Many groups have tried to find where in the genome transcribed mRNAs or translated proteins come from. Ensembl and ENCODE are two such groups, and they tend to take databases of known mRNAs or proteins and computationally scan all the genome sequence for likely sources. ENCODE produced a database called GENCODE using several variations of this method and found 20,345 coding genes (as of writing). The authors in Ezkurdia et al. used an earlier version of this (v12) that had 20,110 protein-coding genes and were able to identify proteins that corresponded to 11,838 (or 11,840 depending on which line you read) of them. This recovered count is in line with other studies, but still pretty surprising– one group finds spots in the genome for 20k protein-coding genes, while another can only find proteins from 12k of them.

So what are my issues?

1) Isoforms. mRNAs are made from pasting together exons. There was not great time spent on describing the pitfalls of this complex subject. Isoforms are what we call two forms of the same protein-coding gene. For instance, a transcribed mRNA might have 3 exons in one version and 4 in another. Infuriatingly, these two versions may or may not produce a protein with the same function. For such a complex subject, that they only mentioned the word “isoform” 9 times is a little questionable.

2) Expression. The second example of an obvious-yet-unanswered question I used was “how many cell types are there?” Wikipedia says about 200, but we don’t have this one pinned down either. Why does this matter here? Well, it turns out that not every gene is transcribed in every cell type, so you wouldn’t necessarily find a protein translated from it. In fact, it is these transcription differences that make the cell types functionally different. Here this means that, unless you find all the proteins in all the cell types, you won’t find all the products of all the genes.

The authors acknowledge this problem several times:

“We found a strong correlation between peptide detection and the number of tissues in which a transcript was expressed.”

Essentially, the more cell types a gene is transcribed in, the more likely it was to be found by the authors. That means if a gene is transcribed and translated in only a few cell types, it’s more likely to be missed by this analysis.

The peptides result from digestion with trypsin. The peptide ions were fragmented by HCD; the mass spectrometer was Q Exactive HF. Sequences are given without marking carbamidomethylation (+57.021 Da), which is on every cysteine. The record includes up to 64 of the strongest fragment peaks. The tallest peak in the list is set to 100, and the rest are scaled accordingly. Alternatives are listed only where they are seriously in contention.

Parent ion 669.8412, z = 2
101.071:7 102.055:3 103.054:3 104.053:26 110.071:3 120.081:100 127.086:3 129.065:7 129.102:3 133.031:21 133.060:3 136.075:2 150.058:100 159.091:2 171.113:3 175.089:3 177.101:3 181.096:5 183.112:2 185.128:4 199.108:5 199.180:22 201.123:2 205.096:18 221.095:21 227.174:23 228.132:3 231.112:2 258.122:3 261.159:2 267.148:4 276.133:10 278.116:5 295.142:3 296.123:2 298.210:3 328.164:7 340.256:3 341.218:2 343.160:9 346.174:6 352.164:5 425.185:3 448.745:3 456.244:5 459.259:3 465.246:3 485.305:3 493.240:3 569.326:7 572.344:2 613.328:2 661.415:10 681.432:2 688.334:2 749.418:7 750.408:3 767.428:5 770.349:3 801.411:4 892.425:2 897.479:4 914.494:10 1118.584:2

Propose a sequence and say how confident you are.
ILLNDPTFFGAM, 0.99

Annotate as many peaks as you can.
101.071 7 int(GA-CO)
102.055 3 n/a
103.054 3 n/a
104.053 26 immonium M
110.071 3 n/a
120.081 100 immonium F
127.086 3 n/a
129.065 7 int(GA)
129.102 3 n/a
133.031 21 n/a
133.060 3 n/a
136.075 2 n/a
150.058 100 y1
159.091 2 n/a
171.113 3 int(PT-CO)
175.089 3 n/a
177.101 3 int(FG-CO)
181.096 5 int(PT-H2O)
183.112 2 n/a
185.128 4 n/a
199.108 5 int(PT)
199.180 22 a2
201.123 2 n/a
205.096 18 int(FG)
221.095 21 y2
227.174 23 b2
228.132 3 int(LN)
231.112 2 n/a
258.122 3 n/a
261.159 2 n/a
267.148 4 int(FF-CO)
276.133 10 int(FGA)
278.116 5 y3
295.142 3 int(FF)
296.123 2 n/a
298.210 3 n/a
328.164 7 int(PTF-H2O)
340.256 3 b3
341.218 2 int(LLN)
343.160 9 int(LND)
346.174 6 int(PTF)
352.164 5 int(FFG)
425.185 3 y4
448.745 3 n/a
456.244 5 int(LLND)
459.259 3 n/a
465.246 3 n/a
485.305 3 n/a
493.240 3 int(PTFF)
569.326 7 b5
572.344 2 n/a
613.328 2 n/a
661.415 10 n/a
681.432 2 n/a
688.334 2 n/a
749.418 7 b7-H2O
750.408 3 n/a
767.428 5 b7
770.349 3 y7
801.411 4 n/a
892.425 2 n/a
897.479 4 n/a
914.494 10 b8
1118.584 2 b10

“…large-scale proteomics experiments performed on specific tissues may detect gene products with restricted expression.”

“Restricted expression” here means they’re only transcribed in a few cell types. Thus, the authors predict a better recovery of the GENCODE genes if they look at more data.

“We do not detect any peptide evidence for any of the 380 diverse olfactory receptors annotated in GENCODE 12.”

This is a particular example of genes whose proteins the authors do not detect. Olfactory receptors are fairly well characterized, but they are not picked up in the MS analyses. Without digging very deeply into these analyses, I can’t say for certain, but I wonder if the reason they were not detected is because of the cell types used in analysis; maybe there were no olfactory neuron cells used.

“Conservation and gene age are the best predictors of peptide detection multiple.”

Further evidence of this insufficient-cell-type proposal is that the authors tend to recover proteins whose genes are evolutionarily old. That is, they are shared between humans and very distant relatives including fungi. These proteins tend to have more general functions, so they would be used by many cell types. “Genes are generally widely expressed and often retain important housekeeping roles.”

Finally, “Our evidence suggests that the final number of true protein coding genes in the reference
genome may lie closer to 19,000 than to 20,000.”
I remain unconvinced.

This paper was made available to everyone via the arXiv. Why am I bothered that I’m seeing it now instead of when it’s published in Molecular Biology and Evolution (even if it’s allowed)? Well, for one, no one outside of the lab or friends of the lab have officially reviewed it. Normally, research papers to be published undergo thorough review by anonymized peers (peer review). Putting a draft/submitted version on the arXiv has no such guarantees.

What has happened in this case is a paper with serious flaws has gotten popular because it covers a new way to ask a question that’s obvious to anyone who knows what a gene is. The sexy title doesn’t hurt either.

Posted in Science in the News, Snarkings | Leave a comment

Tis the Friday ‘fore Solstice

Tis the Friday ‘fore Solstice,
and all through the Hub
All the students are scrounging
for road-trip-home grub.

I, as per always,
still linger in lab,
whilst my car soon drives home
to see multi-tone Labs.

It’s tough to switch off
my propensity for snark,
but the Solstice is all
about light in the dark.

As my brain peters out
for this longest of nights,
Happy Solstice to all
and, to all, a safe flight.